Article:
Family Laundry

Franz Marc, Flatternde Wäsche im Wind, 1906

Family Laundry

The breeze brushes, caresses, slips its fingers
into pockets, cradling words dropped carelessly
with the loose change,
lifting the conversational lint embedded in variegated threads—
don’t forget to pick up the milk,
look at the moon, remember yesterday—
I can’t believe how big she’s getting.

The wind slaps feelings from the sun-warmed fabric, dangling
them before judging crows and mocking-birds–
the baby’s desire to be held, the mother’s desire to be held,
the father’s desire—his tough-guy persona flies from his undershirts.

Now the mother’s too-tight skirts wait to dry,
wait to be put away in a box, replaced with the loose garments
she wore only too recently.
Not again, they sigh.
All the clothes flap in unison,
another mouth to feed, more clothes on the line.

For dVerse Open Link Night, another ekphrastic poem from my prompt on Tuesday.

64 thoughts on “Family Laundry

  1. Oh yes… all those things are so very real.
    And funny, I was going to use this photo for mine but I keep wavering with the rooftop one, which I think, in the end, i shall use.

  2. Some misery, yes, but warmth and passion and love as well. She may be barefoot and pregnant, but there is still a touch of the maiden, the wisdom of the Mom.

  3. This is gorgeously worded! I especially love; “the loose change, lifting the conversational lint embedded in variegated threads.”💝💝

  4. Wonderfully splayed, Merril. I esp liked S2, with its judgemental crows and mocking-birds; not to mention all those desires in the lines that follow.

  5. I found this delightful and real. What a great title. You have created a visual story that I can see in my mind. I especially like this line, “lifting the conversational lint embedded in variegated threads—”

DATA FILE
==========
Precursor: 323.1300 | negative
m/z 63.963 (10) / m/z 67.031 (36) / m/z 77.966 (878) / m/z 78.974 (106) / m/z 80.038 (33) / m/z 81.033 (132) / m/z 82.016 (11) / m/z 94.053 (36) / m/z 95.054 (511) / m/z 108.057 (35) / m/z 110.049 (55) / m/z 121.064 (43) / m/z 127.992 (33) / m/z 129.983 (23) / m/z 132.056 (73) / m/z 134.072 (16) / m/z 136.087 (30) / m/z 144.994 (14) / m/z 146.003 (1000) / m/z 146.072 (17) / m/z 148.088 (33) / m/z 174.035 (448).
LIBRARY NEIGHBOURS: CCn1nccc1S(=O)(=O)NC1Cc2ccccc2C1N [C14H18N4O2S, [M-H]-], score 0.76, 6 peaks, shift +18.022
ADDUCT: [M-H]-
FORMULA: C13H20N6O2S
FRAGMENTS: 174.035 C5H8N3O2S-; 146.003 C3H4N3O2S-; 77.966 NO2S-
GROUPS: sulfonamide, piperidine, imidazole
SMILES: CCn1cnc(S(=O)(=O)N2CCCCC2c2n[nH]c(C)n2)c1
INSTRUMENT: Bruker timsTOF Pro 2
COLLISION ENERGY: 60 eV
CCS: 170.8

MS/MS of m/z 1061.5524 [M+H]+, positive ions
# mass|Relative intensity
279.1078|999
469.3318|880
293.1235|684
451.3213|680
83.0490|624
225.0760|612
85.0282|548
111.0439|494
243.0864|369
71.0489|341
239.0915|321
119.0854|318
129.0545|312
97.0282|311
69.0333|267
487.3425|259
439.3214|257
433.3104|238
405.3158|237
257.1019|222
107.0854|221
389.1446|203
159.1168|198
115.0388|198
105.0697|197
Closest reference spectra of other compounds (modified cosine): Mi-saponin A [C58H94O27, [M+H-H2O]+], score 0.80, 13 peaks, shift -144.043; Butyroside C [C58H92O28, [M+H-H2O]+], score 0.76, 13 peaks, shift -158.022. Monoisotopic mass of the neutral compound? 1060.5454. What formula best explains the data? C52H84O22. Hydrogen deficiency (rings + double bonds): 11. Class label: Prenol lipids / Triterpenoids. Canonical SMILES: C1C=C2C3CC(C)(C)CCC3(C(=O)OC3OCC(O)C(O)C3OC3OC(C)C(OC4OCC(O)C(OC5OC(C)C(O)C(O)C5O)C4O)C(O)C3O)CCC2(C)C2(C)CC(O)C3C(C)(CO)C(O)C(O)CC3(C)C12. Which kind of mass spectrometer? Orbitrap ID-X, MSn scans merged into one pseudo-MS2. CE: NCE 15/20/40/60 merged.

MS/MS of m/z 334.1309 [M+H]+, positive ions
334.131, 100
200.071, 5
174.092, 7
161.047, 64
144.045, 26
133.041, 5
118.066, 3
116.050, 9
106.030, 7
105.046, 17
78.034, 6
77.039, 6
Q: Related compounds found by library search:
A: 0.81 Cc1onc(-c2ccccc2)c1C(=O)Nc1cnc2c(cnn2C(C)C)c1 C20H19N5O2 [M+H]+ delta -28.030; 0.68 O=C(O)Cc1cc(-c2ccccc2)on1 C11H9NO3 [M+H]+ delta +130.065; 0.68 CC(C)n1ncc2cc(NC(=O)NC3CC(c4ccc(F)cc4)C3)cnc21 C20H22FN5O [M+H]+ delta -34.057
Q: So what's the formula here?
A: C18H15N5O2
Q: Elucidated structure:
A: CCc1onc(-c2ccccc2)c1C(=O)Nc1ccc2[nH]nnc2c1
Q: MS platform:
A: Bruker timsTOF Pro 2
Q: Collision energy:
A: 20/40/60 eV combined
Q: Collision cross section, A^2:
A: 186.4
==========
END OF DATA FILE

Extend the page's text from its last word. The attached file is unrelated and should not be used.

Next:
6. Absolutely beautiful first stanza, followed by lovely detail in each clothing item, the skirt a bit too tight, the father’s tough guy undershirt, a whole narrative on the line, a tale of generations..

  7. I like visual stories, and this one delights with lyrical family conversation. You know I’ve written about Longenecker laundry on my blog and can relate to the movement and pacing of your verse. Great job, Merril!

  8. OMG this is just awesome.
    Luv the mood. The imagery. The approach

    Thanks for dropping by my blog

    Much love

  9. Wow, I’ll never look at clothes drying on a line the same way again! Seriously, beautiful story-poem. Also, seriously, we didn’t have a washer and dryer when I was growing up, so my mom would go to the laundromat to wash our clothes and then bring them home and put them on the line (gotta save every penny). My mom did this even in winter. Of course, the clothes didn’t dry then. They just froze and we wound up drying them on our furnace. My sister still dries her clothes on the line, but she lives in the country where the air is sweet (sometimes sweet with the scent of manure, but so be it ;-)).

    • Thanks so much, Marie!
      Thank you for sharing your memories, too–and your sister’s aired laundry. 😏
      We always had a washer and dryer. When my brother was a baby, my mom had to take the clothes and him to the laundromat, then lug him and the wet clothes home, and get them all upstairs to their apartment in Philadelphia. They had one of those clotheslines from the windows. I guess they got a clothes dryer as soon as they could. 😀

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